The course itself in terms of layout is tremendous, with the routing making you feel very much like every hole is on it's own. I would also add that no two holes are similar in layout which is a bonus. I enjoyed the risk and reward element of a couple of the par 4's and on the par 5's where a good drive could set you up for a birdie. No single hole stood out as they were all very memorable in their own right. The back nine felt a little tighter and more challenging.
For me when comparing courses in Scotland I think Loch Lomond proudly and rightly sits at the top of the inland courses, with only the King's being close in my eyes.
If you are lucky enough to get the chance, jump at the opportunity. A great, great golf club and course.
Rob, congratulations on completing Scotland's Top 100. Fantastic achievement and I have loved following your journey on Instagram. I look forward to your next challenge! I hope you've raised a glass of something nice to celebrate.
Congratulations Robert, what an achievement to have played our Scottish Top 100. To complete the list at the lovely Loch Lomond must have been a real thrill. Well done and best wishes.
I’m not really sure I can add anymore to what has already been said but I will give it a go. What a course. What a setting. What an experience. Never in a million years did I think I’d get the opportunity to play here so when it arose I was gobsmacked.
The course is great. I don’t remember much of it from watching the Scottish open on tv but what surprised me most was how small the greens were and how big the run offs were on some greens. If you missed them in the wrong spot you had no chance of getting up n down. Holes like 4 and 5 really come to mind.
Just a fantastic experience. Loved every second of it.
Having been lucky enough to be invited a few times here I have to say it is a really great place and course. I think the course is excellent rather than outstanding or perfection, hence my 5 ball rating. But the setting and the facilities are outstanding and probably the nicest I have experienced. You feel very special when you are here, unbelievably well looked after in an amazing traditional setting. Caddies are fantastic and although the course gets wet due to the land its built on it is a treat. Probably 10 great holes , 6 ordinary and 2 special holes. Definitely an invite not too miss if you get one
Loch Lomond is outstanding and deserves to be in the discussion of the finest inland course in the UK or Ireland. Everything about Loch Lomond is outstanding from your arrival at the front gate to when you depart. The service is impeccable, the food is delicious, the accommodations are superb, and the spa is everything one could ever want with its plunge pool with the various water jets or whether you are getting a two hour stone massage.
The setting on a clear day is stunningly gorgeous, nearly perfect. As you tee off on the 15th hole, a downhill dogleg right par four, you are looking right at the mountain. My playing partner said, "I feel like i just stepped into an impressionist painting." It is truly that beautiful.
So, it's a toss-up as to where the most beautiful location is on this golf course. Playing the superb long par five sixth hole along the water, or the treacherous par four seventh, or the eighth with the mansion to your right and the loch to your left, that magnificent 15th, or the finish alongside the other side of the mansion and the loch on 17 and 18.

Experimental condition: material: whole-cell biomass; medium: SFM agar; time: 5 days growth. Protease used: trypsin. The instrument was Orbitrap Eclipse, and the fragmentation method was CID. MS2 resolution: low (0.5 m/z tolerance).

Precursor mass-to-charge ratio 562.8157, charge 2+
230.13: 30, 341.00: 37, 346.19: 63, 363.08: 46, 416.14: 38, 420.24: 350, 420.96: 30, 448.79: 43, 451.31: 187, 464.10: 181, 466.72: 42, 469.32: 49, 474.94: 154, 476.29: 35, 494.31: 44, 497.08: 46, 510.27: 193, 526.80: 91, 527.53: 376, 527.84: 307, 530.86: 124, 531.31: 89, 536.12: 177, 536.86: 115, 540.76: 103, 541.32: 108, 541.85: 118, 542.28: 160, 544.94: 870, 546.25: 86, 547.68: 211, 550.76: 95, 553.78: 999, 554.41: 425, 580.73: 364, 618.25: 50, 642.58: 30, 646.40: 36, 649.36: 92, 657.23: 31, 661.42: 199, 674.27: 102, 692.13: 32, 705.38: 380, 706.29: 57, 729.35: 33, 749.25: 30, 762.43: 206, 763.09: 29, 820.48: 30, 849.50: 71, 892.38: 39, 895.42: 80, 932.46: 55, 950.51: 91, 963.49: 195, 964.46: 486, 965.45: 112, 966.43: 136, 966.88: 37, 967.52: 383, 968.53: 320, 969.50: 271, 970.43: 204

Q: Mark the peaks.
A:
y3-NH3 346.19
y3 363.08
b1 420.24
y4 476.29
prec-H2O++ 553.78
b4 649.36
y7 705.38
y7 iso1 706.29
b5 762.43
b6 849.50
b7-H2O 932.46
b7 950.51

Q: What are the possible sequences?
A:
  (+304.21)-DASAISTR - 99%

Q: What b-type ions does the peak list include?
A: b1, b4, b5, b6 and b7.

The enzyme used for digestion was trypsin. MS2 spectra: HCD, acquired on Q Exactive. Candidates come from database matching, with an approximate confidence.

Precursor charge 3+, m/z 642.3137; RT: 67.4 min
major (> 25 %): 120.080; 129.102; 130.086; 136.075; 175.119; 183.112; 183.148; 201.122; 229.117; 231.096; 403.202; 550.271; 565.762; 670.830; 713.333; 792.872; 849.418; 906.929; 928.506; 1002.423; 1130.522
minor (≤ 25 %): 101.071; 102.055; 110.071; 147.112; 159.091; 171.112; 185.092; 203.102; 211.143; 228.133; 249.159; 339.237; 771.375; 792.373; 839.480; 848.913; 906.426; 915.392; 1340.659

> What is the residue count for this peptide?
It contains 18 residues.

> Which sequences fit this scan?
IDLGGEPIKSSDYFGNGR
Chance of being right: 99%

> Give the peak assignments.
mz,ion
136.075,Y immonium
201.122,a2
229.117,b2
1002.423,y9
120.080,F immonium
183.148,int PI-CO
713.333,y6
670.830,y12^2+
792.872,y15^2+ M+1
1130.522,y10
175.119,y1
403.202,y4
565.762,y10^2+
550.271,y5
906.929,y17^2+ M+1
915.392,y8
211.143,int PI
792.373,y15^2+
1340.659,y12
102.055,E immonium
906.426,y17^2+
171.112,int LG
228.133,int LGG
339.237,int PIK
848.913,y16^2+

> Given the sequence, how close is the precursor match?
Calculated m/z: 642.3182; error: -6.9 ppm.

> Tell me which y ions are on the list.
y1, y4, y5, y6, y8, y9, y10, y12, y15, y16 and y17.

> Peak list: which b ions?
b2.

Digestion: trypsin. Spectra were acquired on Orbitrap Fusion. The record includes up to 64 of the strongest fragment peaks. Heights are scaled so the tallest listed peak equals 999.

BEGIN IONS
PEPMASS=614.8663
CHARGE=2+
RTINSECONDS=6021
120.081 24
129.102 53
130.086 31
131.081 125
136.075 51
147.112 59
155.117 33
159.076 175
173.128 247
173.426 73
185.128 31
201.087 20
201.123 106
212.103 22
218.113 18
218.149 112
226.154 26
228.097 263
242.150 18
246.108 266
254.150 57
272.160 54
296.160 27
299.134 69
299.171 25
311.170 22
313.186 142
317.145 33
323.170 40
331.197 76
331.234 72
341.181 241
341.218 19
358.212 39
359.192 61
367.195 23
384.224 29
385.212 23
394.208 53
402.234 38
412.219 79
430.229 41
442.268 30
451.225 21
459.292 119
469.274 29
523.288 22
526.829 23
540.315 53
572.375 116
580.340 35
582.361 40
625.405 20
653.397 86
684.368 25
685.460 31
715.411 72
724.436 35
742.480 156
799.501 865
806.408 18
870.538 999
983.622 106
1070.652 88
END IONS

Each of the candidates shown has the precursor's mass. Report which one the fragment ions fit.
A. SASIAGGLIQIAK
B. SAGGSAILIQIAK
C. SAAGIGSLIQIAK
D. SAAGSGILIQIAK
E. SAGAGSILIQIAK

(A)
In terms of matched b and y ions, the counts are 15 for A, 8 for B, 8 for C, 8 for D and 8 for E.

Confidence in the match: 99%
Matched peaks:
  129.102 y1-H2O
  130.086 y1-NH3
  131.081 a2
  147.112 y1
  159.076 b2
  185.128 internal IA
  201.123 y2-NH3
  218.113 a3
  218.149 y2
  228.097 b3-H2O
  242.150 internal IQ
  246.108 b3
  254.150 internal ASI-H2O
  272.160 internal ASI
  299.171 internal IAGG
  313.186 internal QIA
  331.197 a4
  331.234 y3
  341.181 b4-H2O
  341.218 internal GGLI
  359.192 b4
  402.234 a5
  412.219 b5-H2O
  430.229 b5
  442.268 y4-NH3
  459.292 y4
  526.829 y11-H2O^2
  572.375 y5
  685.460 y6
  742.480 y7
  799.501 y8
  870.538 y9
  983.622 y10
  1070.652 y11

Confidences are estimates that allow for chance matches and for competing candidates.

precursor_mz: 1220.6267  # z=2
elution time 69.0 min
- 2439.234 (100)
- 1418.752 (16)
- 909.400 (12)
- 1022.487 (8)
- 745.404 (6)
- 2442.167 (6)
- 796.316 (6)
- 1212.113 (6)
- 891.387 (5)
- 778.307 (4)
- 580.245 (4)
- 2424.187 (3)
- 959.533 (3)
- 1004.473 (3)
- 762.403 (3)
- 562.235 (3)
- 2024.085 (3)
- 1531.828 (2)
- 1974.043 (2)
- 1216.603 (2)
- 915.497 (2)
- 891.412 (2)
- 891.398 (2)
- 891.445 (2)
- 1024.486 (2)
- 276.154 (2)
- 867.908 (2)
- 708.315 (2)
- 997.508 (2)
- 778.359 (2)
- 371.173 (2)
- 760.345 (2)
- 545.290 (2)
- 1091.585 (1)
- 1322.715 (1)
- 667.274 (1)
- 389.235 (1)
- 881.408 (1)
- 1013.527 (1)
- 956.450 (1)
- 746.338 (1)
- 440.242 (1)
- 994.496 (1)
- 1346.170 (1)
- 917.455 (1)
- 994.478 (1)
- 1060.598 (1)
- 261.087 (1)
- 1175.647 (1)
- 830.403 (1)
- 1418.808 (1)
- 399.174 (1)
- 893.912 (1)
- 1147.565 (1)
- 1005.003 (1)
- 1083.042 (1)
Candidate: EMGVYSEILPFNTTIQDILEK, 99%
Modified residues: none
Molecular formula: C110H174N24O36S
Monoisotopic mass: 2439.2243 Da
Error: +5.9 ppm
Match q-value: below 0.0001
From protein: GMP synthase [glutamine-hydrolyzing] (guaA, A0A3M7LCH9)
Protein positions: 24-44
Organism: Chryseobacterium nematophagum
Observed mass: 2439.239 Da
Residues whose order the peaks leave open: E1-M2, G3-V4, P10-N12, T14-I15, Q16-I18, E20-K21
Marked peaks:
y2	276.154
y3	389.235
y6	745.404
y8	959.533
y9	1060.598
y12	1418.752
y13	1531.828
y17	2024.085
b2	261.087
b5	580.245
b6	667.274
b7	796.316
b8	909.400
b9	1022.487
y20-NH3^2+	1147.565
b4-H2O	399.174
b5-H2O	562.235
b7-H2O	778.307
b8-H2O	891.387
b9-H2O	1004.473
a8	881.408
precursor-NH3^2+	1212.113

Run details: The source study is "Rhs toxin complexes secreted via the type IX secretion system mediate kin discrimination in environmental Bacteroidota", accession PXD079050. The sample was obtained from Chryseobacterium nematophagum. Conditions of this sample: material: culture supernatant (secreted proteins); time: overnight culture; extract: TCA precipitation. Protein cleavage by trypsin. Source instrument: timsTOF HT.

This course is playable but also strategic. It is superbly conditioned although it can often get a bit wet due to the amount of rainfall.
The best holes for me were 3, a downhill dogleg par five with your first view of the loch, the wonderful short par 3 5th hole, the marvelous long sixth hole along the loch, the difficult par 4 seventh hole, the outstanding 13th hole, or the two finishing holes. There are only two weak hole son the golf course which is the 12th which has a pretty horrible and out-of-place green complex due to the falloff to the right of the green. The 16th, a shorter par five is also a bit weak but that's okay given the quality of the final two holes.
Yes, I like the 9th because you are as likely to make a 3 as you are a 5. It is a short par 4 but requires a deft touch for your short second into the green. Where the pin is located that day makes all the difference in the world. The same applies to 17 and 18.
If you can get a game here you should drop what you are doing to play it because it is exclusive. You don't necessarily need to play it a second round because you will remember it.
I have been fortunate enough to play Loch Lomond on several occasions and it has never disappointed. The estate is set alongside the banks of the loch and as you would imagine the scenery is spectacular. The course itself is has a great mixture of holes and feels very well balanced. It has pretty much everything from short and long par 3 holes to risk and reward par 4 holes. The par 5’s are all very good but my favourite is the third which requires an accurate tee shot that leaves you a demanding approach to a green framed by the loch behind it. The 5th is an excellent par three and both these holes are the standouts on the front nine. For me the back nine is the better of the two. Hole 10 is an excellent downhill par 4 with water protecting the left side of the green. Hole 14 has a split fairway and challenges the player to either lay up on the left or attempt to driver the green over a wetland and brook on the right..a cracking hole. The last two holes are Loch Lomond do not disappoint. Hole 17 set with the loch on its left requires an accurate mid iron shot to a narrow green whilst the 18th tests the players nerve with water protecting the left side of the fairway which is the preferred side if you want a short second shot. The course is only one part of the puzzle though the mens locker room is something to behold and the attendant could not have been more attentive. The staff were excellent not overbearing which you sometimes experience at these top members clubs. If you are ever lucky enough to get an invite to Loch Lomond it is worth experiencing.